I am over six months into this PhD thing, and just starting to get my confirmation documents in order. This has made me realise that my note taking up to now has been completely inadequate.
For the first three months, I was a robot note taker. I would read a book/article, taking handwritten notes as I went – these included quotes and my responses to what I was reading. I would then type these up, editing the handwritten notes and making a bibliography as I went, filing them under the month that I had read them. I found that the doubling up, helped me to comprehend the complexities of what I was reading and I felt good because I had about 10,000 words typed per month. Sounds impressive, but three months in, I hit a snag.
This year is the first year that the University of Melbourne has introduced compulsory coursework for first year PhD candidates in the arts faculty. I had two small essays due in June – both 2,500 words – one specifically related to my thesis and the other more general. Sadly, I found my notes pretty useless in helping me write these essays. They were not in a form I could easily translate into my own words or into any form of argument; they were really just an abridged copy of what the writer had written. I found the writing torturous. I wanted to sound elegant and intelligent, but I was just chewing up other people’s ideas and spitting them out. This process was so disheartening that found it difficult reading anything afterwards. I had turned all my attention to the essays and forgotten about where my own work was going. I stopped typing my notes out. I read very little and I fretted a lot.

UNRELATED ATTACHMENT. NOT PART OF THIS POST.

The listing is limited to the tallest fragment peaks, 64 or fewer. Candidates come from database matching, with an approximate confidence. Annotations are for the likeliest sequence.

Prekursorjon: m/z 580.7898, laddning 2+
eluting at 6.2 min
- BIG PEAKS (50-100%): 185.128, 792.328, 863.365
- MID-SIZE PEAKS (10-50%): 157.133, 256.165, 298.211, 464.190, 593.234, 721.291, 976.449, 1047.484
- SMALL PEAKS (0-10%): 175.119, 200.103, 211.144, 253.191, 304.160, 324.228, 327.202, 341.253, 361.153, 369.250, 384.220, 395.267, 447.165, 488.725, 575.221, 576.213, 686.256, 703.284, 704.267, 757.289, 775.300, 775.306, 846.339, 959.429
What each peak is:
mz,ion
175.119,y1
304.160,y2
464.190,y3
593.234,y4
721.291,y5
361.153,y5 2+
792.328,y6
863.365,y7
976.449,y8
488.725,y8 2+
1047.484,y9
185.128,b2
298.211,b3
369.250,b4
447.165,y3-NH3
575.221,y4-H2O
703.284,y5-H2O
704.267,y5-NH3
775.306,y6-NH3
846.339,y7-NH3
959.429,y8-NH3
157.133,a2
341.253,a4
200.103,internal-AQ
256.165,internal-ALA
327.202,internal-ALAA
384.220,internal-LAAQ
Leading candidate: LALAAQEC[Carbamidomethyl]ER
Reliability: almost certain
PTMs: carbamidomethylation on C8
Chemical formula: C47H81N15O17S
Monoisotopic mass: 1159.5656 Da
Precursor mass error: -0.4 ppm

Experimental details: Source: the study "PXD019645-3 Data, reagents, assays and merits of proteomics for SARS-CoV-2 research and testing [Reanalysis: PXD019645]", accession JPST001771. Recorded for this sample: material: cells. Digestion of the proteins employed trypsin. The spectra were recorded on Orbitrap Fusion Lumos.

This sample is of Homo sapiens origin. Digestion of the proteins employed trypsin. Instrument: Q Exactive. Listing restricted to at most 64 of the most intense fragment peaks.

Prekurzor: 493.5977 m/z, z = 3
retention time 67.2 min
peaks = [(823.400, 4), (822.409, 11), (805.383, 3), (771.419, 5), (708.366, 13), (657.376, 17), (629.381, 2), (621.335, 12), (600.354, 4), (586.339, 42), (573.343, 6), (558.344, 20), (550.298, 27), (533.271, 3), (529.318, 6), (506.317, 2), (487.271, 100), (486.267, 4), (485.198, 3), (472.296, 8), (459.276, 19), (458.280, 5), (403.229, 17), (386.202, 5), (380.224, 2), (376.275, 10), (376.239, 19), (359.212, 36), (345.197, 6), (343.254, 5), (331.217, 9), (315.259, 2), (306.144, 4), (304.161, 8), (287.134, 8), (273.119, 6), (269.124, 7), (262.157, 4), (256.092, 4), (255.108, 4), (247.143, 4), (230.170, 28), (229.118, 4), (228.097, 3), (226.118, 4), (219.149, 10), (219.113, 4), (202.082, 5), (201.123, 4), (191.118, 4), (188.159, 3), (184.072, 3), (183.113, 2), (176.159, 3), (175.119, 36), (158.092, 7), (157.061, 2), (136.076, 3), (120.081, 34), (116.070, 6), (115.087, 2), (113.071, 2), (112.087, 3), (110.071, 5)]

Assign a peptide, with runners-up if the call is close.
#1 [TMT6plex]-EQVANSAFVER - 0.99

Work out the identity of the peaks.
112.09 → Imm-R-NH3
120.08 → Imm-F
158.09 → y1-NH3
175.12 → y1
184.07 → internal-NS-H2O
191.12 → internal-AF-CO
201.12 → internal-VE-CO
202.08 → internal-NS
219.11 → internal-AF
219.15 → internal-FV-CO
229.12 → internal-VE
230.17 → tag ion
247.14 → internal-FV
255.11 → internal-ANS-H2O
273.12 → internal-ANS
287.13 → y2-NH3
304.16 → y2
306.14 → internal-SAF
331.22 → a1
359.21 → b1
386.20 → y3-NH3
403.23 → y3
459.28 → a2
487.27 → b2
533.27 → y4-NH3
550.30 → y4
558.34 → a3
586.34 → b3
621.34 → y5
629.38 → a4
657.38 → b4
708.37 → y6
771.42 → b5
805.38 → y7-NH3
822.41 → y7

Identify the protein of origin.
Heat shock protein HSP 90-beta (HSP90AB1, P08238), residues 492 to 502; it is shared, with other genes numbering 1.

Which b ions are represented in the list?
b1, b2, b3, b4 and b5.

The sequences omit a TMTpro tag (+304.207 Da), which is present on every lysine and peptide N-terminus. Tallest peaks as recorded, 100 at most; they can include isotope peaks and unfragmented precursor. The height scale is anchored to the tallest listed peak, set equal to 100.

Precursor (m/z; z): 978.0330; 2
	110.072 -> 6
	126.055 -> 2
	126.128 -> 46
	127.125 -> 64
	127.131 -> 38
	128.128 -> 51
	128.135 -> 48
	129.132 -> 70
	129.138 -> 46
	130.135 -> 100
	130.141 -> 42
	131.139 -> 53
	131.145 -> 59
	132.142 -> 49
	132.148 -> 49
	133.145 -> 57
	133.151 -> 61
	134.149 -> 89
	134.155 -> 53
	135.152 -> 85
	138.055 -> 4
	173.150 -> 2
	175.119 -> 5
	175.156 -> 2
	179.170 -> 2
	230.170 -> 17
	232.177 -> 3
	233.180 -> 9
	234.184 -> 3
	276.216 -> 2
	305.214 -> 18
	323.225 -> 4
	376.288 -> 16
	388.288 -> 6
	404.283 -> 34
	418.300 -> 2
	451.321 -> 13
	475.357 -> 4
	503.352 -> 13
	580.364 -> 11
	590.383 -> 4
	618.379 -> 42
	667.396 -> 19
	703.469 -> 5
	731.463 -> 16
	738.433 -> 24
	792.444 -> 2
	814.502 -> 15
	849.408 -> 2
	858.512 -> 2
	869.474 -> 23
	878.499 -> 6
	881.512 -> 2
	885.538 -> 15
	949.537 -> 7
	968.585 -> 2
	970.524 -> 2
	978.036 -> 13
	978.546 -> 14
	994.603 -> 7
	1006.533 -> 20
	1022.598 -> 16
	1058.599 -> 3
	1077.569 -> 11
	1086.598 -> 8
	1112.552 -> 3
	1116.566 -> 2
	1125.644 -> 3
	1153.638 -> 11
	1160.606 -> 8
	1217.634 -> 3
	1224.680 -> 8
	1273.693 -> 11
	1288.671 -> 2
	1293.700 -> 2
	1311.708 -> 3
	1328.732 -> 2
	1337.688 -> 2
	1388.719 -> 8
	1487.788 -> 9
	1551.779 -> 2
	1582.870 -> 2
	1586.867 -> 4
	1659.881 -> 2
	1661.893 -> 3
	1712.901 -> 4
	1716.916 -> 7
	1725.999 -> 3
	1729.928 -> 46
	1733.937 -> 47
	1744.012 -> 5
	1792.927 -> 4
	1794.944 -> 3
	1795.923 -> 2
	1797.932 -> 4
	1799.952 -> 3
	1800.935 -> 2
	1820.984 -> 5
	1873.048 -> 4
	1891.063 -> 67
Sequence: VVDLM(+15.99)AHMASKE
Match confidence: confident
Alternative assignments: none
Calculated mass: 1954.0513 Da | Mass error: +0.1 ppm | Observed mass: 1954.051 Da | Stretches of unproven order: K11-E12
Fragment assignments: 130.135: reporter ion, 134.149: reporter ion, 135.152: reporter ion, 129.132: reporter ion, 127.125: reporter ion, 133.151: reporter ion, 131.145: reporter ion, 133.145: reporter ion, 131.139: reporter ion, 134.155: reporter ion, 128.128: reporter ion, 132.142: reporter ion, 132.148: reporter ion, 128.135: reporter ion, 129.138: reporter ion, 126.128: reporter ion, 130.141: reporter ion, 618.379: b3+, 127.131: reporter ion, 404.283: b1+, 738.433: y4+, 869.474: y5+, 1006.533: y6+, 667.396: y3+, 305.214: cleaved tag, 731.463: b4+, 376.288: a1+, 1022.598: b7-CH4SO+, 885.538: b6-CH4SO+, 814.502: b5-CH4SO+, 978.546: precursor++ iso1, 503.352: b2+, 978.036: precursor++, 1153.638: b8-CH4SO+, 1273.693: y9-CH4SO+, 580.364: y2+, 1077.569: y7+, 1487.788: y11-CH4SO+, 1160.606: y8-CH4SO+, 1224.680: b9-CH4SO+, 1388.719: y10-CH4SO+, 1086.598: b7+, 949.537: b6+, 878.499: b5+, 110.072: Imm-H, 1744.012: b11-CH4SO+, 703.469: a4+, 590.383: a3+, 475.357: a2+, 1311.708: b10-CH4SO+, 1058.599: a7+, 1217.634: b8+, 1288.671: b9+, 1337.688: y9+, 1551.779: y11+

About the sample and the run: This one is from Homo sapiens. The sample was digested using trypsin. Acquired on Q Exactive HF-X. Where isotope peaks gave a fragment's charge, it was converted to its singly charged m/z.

If I had trouble writing two puny essays, how could I possibly write a massive thesis? And would I ever have any of my own ideas that would be good enough to write about?
It is at this point I was grateful I am doing a creative writing thesis – because when the going gets tough – the tough write a story. I hadn’t written anything creative since starting this, and it took a while to get in the right head space, but now the creative juices are flowing and I feel much better about everything. I have decided to write several short stories instead of one novelesque piece. Which in turn has helped me to look at my theoretical section as multiple smaller theses instead of one big one.
I have read lots of blogs about organising your notes and it seems to be a very personal preferences. I have tried evernote – which is great for keeping track of interesting websites and posts I come across – but not useful for my big picture thinking. And while typing out my notes makes me feel like my word count is mounting – it is really a waste of time. I already have them written in a notebook – and typing them out is not making them more accessible for me. I would love to go paper free, but with confirmation looming, I have decided to go old school with organising my notes.
Here is my old school plan: Index cards and blue-tack.
I have a reasonable idea of where I want my thesis to go, so I will pull out a pile of old notes every day, have a quick read and make a note of the important RELEVANT points on an index card and stick it on the wall next to any other cards that it relates to (I have found a space behind our bedroom door). Most importantly – I will make a note of how I can use that reading in my own work. For all new readings, I will continue to take handwritten notes, but instead of typing them up I will pull out the most useful points and put then on a card and then up on the wall they go.
I have stolen the kids coloured textas, so it should look pretty, and I can colour code subjects. I have researched computer programs that could do this for me, but I like the visual and tactile aspect of this system. I can physically move them around and it feels like I am getting somewhere.
So I will let you know how this new plan goes. What is this, Plan D?